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Math Expert V
Joined: 02 Sep 2009
Posts: 59622
For integers x and y, if (x+2)(y+3) is even then 4xy must be divisible  [#permalink]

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Difficulty:   25% (medium)

Question Stats: 74% (01:39) correct 26% (01:50) wrong based on 243 sessions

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For integers x and y, if (x+2)(y+3) is even then 4xy must be divisible by:

A. 4
B. 8
C. 9
D. 10
E. 12

Kudos for a correct solution.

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Math Expert V
Joined: 02 Aug 2009
Posts: 8289
Re: For integers x and y, if (x+2)(y+3) is even then 4xy must be divisible  [#permalink]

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1
ans A 4......
only one of the brackets need be even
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Manager  Joined: 01 May 2013
Posts: 57
Re: For integers x and y, if (x+2)(y+3) is even then 4xy must be divisible  [#permalink]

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FOIL.

xy + 3x + 2y + 6

2y + 6 must be even (sum of two evens).

xy + 3x must be even (similar logic).

Odd + Odd = Even OR Even + Even = Even

Check Odd+Odd.

Plug in 1 for x. 4xy = 4y --> divisible by 4.

Plug in 2 for x. 4xy = 8y --> divisible by 8. Still divisible by 4.

I am having some trouble with this question. My first thought was that 4 obviously had to be correct because 4xy must be divisible by 4. However, this seems too easy for a 600-700. I guess with different numbers, the answer would be some multiple of 4 rather than 4?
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Re: For integers x and y, if (x+2)(y+3) is even then 4xy must be divisible  [#permalink]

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Bunuel wrote:
For integers x and y, if (x+2)(y+3) is even then 4xy must be divisible by:

A. 4
B. 8
C. 9
D. 10
E. 12

Kudos for a correct solution.

Just looking at the question, (x+2)(y+3) could be even*even, odd*even, or even*odd in order for the whole expression to be even.

However, just looking at 4xy, since x*y will always be an integer, it will always be divisible by 4. 4 divided by 4 is 1, hence preserving x*y.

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Re: For integers x and y, if (x+2)(y+3) is even then 4xy must be divisible  [#permalink]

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1
ANSWER IS A. Notice WE are told that MUST NOT COULD .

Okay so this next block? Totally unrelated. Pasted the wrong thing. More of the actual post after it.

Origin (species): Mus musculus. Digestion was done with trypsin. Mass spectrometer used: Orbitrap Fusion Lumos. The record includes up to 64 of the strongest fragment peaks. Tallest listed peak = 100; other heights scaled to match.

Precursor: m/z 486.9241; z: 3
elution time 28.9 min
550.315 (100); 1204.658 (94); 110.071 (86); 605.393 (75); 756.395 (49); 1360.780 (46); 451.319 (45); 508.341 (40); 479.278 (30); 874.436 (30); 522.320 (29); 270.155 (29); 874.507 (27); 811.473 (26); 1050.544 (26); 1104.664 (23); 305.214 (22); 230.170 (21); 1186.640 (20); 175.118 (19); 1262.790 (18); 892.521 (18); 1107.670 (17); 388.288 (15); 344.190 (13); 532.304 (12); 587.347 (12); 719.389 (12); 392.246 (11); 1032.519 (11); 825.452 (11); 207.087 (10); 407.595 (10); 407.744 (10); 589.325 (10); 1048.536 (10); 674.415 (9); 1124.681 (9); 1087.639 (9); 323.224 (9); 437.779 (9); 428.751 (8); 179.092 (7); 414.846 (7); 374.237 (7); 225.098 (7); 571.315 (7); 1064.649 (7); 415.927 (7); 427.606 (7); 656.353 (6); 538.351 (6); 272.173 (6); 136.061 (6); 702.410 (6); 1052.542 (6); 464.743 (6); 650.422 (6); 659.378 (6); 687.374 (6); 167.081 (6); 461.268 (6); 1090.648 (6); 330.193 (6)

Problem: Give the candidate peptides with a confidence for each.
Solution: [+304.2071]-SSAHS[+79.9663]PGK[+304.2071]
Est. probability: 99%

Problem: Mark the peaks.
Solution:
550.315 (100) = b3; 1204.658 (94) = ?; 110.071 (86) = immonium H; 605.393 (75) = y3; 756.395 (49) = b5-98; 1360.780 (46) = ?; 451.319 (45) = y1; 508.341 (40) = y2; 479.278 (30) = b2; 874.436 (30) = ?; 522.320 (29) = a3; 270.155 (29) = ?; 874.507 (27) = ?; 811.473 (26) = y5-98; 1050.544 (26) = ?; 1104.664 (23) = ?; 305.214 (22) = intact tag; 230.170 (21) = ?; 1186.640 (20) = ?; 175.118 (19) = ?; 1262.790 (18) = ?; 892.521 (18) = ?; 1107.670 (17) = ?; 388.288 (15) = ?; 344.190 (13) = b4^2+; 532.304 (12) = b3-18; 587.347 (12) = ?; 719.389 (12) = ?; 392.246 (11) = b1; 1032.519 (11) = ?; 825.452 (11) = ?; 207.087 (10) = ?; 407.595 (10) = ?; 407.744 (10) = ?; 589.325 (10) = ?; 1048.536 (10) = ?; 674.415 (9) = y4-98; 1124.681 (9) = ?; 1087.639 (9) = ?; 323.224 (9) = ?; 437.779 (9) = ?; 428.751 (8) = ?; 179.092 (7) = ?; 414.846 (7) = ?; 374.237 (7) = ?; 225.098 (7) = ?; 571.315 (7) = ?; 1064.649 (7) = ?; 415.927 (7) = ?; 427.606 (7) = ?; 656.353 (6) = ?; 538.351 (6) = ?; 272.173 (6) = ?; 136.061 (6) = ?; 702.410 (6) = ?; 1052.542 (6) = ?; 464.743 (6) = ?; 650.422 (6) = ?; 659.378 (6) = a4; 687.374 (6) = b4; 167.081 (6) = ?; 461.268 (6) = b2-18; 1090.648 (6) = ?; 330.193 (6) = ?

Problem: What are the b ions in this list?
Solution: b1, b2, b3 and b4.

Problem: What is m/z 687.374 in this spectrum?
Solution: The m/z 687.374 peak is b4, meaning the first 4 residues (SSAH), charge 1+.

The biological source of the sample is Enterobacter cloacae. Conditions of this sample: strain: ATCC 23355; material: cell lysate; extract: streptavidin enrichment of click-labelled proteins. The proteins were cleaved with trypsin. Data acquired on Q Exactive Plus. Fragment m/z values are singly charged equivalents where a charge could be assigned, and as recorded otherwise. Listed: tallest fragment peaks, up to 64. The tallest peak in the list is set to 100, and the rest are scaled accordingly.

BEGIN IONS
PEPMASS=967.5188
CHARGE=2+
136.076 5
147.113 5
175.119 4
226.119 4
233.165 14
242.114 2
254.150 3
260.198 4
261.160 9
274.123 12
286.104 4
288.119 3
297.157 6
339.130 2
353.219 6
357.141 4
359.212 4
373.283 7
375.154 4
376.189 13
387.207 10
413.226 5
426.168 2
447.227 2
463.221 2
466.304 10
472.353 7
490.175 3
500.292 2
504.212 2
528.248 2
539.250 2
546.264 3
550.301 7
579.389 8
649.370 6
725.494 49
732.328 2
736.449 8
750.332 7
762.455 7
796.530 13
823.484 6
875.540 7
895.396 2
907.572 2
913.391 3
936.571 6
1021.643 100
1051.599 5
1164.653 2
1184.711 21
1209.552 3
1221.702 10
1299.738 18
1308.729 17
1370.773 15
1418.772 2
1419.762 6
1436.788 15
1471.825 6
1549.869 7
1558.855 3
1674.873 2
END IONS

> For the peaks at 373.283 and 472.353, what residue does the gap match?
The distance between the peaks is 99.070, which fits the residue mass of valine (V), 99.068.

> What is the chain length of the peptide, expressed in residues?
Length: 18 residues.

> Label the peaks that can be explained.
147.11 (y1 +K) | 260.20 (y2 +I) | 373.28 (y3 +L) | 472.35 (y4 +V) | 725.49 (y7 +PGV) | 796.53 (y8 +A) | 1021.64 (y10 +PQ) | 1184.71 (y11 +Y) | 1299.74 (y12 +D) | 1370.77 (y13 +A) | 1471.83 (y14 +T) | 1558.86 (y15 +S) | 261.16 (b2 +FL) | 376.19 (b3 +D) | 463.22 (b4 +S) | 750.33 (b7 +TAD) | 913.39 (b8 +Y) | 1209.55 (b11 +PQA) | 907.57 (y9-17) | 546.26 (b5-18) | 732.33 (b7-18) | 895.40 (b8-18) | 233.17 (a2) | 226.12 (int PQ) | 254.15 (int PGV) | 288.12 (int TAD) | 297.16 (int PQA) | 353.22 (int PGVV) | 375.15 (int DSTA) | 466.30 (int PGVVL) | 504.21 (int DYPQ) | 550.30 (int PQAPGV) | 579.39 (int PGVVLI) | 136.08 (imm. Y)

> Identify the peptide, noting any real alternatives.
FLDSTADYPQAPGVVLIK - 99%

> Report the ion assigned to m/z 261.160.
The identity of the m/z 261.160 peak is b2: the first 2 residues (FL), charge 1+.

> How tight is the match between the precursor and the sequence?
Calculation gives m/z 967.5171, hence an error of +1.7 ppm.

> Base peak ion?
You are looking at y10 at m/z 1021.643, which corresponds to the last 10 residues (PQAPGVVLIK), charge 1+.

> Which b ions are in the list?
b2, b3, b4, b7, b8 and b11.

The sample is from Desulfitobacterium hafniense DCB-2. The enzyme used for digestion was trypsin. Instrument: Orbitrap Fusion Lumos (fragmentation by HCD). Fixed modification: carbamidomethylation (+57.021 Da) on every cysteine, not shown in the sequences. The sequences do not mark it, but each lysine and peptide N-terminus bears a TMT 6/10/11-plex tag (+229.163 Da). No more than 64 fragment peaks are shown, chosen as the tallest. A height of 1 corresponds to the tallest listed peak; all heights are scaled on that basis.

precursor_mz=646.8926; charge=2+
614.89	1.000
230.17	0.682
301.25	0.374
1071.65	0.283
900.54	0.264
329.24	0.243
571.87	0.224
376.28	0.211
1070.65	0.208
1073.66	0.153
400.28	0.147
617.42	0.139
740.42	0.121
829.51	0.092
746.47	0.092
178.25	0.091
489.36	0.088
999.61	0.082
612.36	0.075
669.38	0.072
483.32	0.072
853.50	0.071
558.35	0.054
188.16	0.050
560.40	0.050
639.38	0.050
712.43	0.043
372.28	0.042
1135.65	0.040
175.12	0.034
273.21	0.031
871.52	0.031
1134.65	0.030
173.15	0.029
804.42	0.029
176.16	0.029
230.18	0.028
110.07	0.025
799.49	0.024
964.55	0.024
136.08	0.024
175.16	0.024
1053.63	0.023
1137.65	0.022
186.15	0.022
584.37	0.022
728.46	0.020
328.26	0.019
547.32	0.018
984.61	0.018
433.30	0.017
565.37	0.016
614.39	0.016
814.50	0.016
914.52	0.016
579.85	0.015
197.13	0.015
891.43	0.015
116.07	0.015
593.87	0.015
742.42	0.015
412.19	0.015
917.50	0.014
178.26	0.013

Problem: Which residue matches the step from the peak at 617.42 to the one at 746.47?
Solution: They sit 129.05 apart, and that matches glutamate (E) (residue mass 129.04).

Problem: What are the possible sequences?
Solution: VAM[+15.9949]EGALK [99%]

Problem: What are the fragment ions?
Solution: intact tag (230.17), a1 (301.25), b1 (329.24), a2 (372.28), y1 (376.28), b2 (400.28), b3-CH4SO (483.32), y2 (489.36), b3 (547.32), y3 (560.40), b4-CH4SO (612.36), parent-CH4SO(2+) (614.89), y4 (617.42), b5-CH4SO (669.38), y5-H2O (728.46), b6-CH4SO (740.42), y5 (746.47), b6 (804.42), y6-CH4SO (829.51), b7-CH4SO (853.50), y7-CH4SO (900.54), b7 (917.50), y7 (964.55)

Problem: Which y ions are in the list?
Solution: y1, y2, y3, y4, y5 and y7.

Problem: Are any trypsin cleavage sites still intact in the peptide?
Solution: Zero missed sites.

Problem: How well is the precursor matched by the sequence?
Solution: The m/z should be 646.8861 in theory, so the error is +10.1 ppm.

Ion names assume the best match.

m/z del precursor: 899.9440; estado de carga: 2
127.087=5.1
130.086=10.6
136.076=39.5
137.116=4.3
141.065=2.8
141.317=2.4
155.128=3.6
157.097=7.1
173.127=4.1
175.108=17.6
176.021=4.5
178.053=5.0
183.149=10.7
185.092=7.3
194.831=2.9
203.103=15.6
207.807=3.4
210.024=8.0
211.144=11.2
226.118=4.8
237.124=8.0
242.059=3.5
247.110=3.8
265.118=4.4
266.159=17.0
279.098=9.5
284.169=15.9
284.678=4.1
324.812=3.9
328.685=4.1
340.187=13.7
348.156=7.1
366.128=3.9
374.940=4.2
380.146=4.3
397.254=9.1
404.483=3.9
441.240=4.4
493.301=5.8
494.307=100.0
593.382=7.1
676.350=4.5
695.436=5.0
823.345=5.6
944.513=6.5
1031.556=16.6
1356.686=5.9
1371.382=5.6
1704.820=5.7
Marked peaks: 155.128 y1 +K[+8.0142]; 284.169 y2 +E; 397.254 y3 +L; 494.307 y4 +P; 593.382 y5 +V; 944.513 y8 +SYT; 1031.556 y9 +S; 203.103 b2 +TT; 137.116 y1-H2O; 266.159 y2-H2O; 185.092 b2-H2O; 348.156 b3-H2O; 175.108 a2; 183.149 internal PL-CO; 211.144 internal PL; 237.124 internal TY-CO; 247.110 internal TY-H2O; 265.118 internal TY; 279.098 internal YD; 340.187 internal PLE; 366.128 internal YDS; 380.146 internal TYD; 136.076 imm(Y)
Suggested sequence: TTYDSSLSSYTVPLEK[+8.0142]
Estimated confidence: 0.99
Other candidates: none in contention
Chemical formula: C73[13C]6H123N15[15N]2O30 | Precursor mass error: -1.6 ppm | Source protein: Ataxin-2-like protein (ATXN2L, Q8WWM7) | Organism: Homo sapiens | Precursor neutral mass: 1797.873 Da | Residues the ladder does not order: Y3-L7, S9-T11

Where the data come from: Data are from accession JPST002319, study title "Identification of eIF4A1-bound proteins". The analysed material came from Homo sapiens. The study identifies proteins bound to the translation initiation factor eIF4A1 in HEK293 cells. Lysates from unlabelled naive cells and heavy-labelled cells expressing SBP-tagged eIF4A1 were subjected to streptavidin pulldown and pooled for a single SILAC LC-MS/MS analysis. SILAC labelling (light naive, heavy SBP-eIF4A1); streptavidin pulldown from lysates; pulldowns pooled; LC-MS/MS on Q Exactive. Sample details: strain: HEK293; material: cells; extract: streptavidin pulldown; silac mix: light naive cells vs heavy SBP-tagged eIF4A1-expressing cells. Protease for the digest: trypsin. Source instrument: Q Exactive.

AS we know that (X+2) (Y+3) Is even , X and Y NOT need to be even neccessairly . CONSIDER THIS case : Y and X could be ODD: If X is odd then X+2 is odd too and as

(X+2) (Y+3) is EVEN only one number is to be even and if Y is odd too then Y+3 Is even .so the whole expression is EVEN too.

SO we can have a case in which X and Y could be BOTH odd but the expression is even. in this case we would have 4*X*Y and ONLY is divisible BY 4 .

AS we are told That MUST BE DIVISIBLE ONLY Option A can be fit...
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Posts: 31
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Re: For integers x and y, if (x+2)(y+3) is even then 4xy must be divisible  [#permalink]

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here is my explanation:
Given that (x+2)*(y+3) is even. therefore here are the possible cases:

(x+2) (y+3) (x+2) (y+3) (x+2) (y+3)
E E E O O E

x y x y x y
E O E E O O

xy xy xy
E E O

can be divided can be divided must only be
by 4, 8 etc... by 4, 8 etc... divided by 4

Hence A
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Re: For integers x and y, if (x+2)(y+3) is even then 4xy must be divisible  [#permalink]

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1
Solving Algebraically.....

xy + 3x + 2y + 6 = 2k
xy = 2k - 3x - 2y - 6
4xy = 8k - 12x - 8y - 24....

Now with least value of x,y as 1,1 the condition of being even will suffice..

So only surity is 4xy divisible by 4.
Math Expert V
Joined: 02 Sep 2009
Posts: 59622
Re: For integers x and y, if (x+2)(y+3) is even then 4xy must be divisible  [#permalink]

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Bunuel wrote:
For integers x and y, if (x+2)(y+3) is even then 4xy must be divisible by:

A. 4
B. 8
C. 9
D. 10
E. 12

Kudos for a correct solution.

VERITAS PREP OFFICIAL SOLUTION:

For this Even/Odd number property question, it's important to recognize that if either parenthetical term (x + 2) or (y + 3) is even, then the product of the two will be even, as Even * Odd or Even * Even is even.

This means that the given information could be held true if: